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undercounted deaths, covid-19 deaths, in nursing homes, by as much as 50%. cuomo has said that he -- he admitted that they -- his administration has miscategorized those numbers but he has denied any-intentional wrongdoing. >> all right. cori coffin, thank you. well, today marks exactly-two months since the capitol-hill riots. we dive into the new details of the chaos from that day. and why the feds are digging deeper into whether lawmakers may have communicated with rioters. wealth is breaking gn your biggest project yet. worth is giving the people who build it a solid foundation. wealth is shutting down the office for mike's retirement party. worth is giving the employee who spent half his life with you, the party of a lifetime. wealth is watching your business grow. worth is watching your employees grow with it. principal. for all it's worth.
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we're back, now, with the breaking news. senators on capitol hill, now, nearing 20 hours of debate on that covid-relief bill that's promising to deliver much-needed aid for millions of americans. they have now been voting on just a plethora of different amendments. nbc's amanda golden is there, right now, with a play out of exactly what is happening on the floor, at this point, amanda? >> well, kendis, the vote a ra vote-a-rama is ongoing. as senators continue to -- republican senators bringing these amendments as they file them to see if they are going to get democratic senators to make on-the-record comments, in one way or the other. one thing to note about all this is republicans want to put democrats in a spot where they can be making uncomfortable calls that could come back to hurt them later on as they are debating this legislation before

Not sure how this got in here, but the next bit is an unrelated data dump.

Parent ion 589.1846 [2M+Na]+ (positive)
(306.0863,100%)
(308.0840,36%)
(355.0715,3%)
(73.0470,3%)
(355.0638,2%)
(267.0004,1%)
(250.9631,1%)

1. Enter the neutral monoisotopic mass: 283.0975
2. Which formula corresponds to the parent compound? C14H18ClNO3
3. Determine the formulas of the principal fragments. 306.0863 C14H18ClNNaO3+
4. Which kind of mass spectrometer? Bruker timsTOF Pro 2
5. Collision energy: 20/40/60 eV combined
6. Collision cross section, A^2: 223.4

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it goes to that final vote in the senate. to then go back to the house to repass. to then, ultimately, go to biden's desk. some new reporting from my colleagues carol lee and kelly o'donnell. president biden was directly in touch with senator joe manchin of west virginia, throughout the ongoing debates for -- for unemployment benefits that we saw play out over the course of yesterday. we remember that nearly-12-hour delay during the vote-a-rama where manchin was wavering whether or not he would support, ultimately, a democratic plan for unemployment benefits. was leaning toward the republican version of that. and ultimately, what ended up happening was that $300 a week jobless benefits, down a hundred dollars. in addition, $200 of a tax break that was nontaxable for those benefits, as well. so, we are waiting to see on the timing. the votes are ongoing. senate staffers are, also, incredibly tired and want to see this continue to wrap up, soon. numerous are telling me, though,